Feeling Distracted this New Year?

From Hanukkah to Passover--it's not so long a period. In our timeline of Jesus' ministry, Mary and Martha will entertain Jesus and the disciples just after Hanukkah and again just before Passover. Let's join them...


Bethany is not far from Jerusalem (or from Bethlehem). Mary and Martha and their brother Lazarus lived there, and were clearly friends of Jesus (as explained in John11:1-2). If Jesus spent his earliest years in Bethlehem, perhaps they were childhood friends. Or the family may have become friends when Jesus was baptized at the start of his ministry.

Now, toward the end of Jesus’ ministry, we find him (and possibly his disciples) staying at Martha and Mary’s house. Read Luke 10:38-42.

1.       How do you picture the scene? Where is Jesus? Who is listening to him—family? neighbors? What might Jesus be talking about?
2.       Where is Martha? Can she hear Jesus? Can she be heard?
3.       Did you remember that Lazarus isn’t mentioned in this story? Where might he be?
4.       What’s the difference between Martha’s distraction and Lazarus’ absence?
5.       How do we tell the difference between being distracted and being busy?
6.       What distracts us from listening to Jesus?
7.       How do you picture the end of the story? Does Martha storm off, feeling even more rejected? Does Mary get up and carry some plates? Does everyone settle down to listen while they wait for the kettle to boil?
8.       When you feel like a Mary, how do you want Martha’s complaint to be addressed? And when you feel like Martha?
9.       How has God addressed your most recent complaints? Your most recent distractions? Your most recent busyness?
But Mary and Martha aren’t the only people inviting Jesus to dinner. Read Luke 11:37-38

1.       Let’s try to imagine this scene too. It probably takes place while Jesus and the disciples are wandering around Jerusalem. Social dinners might be served in the central court of a large house, with open walls where outsiders can look in. Is Jesus given a formal invitation or does the host just say “Come on in and join us”? Does your answer explain why Jesus might not have washed his hands?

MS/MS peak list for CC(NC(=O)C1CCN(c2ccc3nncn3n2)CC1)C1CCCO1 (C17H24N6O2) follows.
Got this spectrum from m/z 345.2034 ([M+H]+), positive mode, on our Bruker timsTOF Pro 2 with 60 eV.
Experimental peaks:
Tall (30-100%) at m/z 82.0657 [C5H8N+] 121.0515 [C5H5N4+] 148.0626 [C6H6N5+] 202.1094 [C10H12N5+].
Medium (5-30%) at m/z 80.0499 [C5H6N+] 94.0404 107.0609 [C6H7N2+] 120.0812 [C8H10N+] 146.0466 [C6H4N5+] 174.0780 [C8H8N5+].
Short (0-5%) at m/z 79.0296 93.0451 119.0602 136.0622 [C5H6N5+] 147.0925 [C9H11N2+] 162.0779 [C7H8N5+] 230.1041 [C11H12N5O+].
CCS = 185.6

2.       Read Luke 11:39-40 Maybe cleanliness isn’t next to godliness after all. But what has distracted Jesus’ host?
3.       Jesus goes on to discuss other “distractions.” Read Luke 11:41-42. What’s the connection between justice, tithing and love?
4.       How do we tell the difference between doing God’s will and being distracted by religious regulations?
5.       Read Luke 11:43-44. What’s the connection between high position and unseen graves? (Remember, touching a grave would make your position rather... low.)
6.       How do we strike a balance between upholding God’s law and being stumbling blocks to our neighbors?
7.       Read Luke 11:45-46. Is Jesus trying to make them angry, or using humor to make them think?
8.       Read Luke 11:47-48. Can you imagine the mood darkening? Is that Jesus’ fault, or could they still (in their culture) take his words as being kindly meant? How sensitive are we to the culture we find ourselves in?
9.       Read Luke 11:49-51, 2 Chronicles 24:20-22 Why might Jesus have picked out Abel and Zechariah as examples at this time?
10.   Read Luke 11:52 What is the key of knowledge? What keys were given to Peter and the disciples (Read Isaiah 22:22, Matthew 16:19)? How might we hold or use the key?
11.   Read Luke 11:53-54 I’d imagine there follows a “lively” discussion. Do you think they’re still at the dining table? Is there anything wrong with lively discussions? Did you take part in any such discussions recently? (Or were you distracted?)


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